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Help Poor Sean Duffy

During a town hall meeting, Republican congressman Sean Duffy complained that he was struggling to make ends meet on his $174,000 a year salary (despite the fact that it is more than three times the median salary in his district).

I can guarantee you, or most of you, I guarantee that I have more debt than all of you. With 6 kids, I still pay off my student loans. I still pay my mortgage. I drive a used minivan. If you think I’m living high on the hog, I’ve got one paycheck. So I struggle to meet my bills right now. Would it be easier for me if I get more paychecks? Maybe, but at this point I’m not living high on the hog.

The GOP not only pulled the video of the event from its website, but demanded that other copies of the video be removed from the internet.

The local Democratic party, which is fighting Republican attempts to cut programs that benefit the poor and middle class, jumped on this, creating the poster above.

Ironically, Duffy is actually one of the poorest members of Congress. But don’t feel too sorry for him — some of the debt he is complaining about is the mortgage on his family vacation home.



  1. ebdoug wrote:

    Too late for a good birth control clinic I guess, but the Republicans probably cut the funding there also.

    Saturday, April 2, 2011 at 6:24 am | Permalink
  2. PatriotSGT wrote:

    In the United States an idiot gets elected every 12 minutes. (just kidding, about the 12 min part)

    Saturday, April 2, 2011 at 8:54 am | Permalink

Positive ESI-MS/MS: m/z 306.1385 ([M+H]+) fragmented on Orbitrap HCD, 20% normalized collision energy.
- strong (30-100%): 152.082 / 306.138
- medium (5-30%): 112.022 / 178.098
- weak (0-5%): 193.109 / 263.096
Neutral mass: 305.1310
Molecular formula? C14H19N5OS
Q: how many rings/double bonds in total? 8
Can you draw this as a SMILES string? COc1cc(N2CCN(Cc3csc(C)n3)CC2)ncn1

3. I felt the same way when I heard about poor Sean’s plight! So I went and grabbed my closest celeb friends (Jerry Lewis, Bono, and Mike Tyson) to throw together a telethon for his poor family:

    Saturday, April 2, 2011 at 9:02 am | Permalink
  4. Jason Ray wrote:

    I make more than Sean Duffy, and while I can’t honestly say I’m “struggling” (and I only have 2 children) I can say that I have to do a lot of difficult decision making and financial management to keep things afloat. I don’t own a terribly expensive property (less than half the price of a house in a big city), I don’t have any vacation homes, I only have one car that I make payments on, and my kids aren’t in school yet.

    Of course also note that Mr. Duffy makes $174,000 SALARY – and all Congressman have significant additional revenue streams from speaking fees, etc. not to mention that some of the their expenses are run through their campaign funds not out of their salary.

    My point, however, is twofold – one, that someone that makes $200,000 a year and lives in a major city is NOT that “wealthy” (a decent house’s mortgage payment in Los Angeles averages over $5,000 per month), and two, that if someone at that income level has challeneges imagine what a normal family, at less than half that, must be going through. We owe it to the vast majority of Americans to make sure that the services they need (decent public schools, decent health care, etc.) are available at no (or minimal) cost. It’s not about spreading the wealth – it’s about fairly sharing the pain. And for the top 400 income earners in the US (that make more than the bottom 150 MILLION) it’s not even about experiencing any pain – it’s about giving back to the country from which they have benefited so much.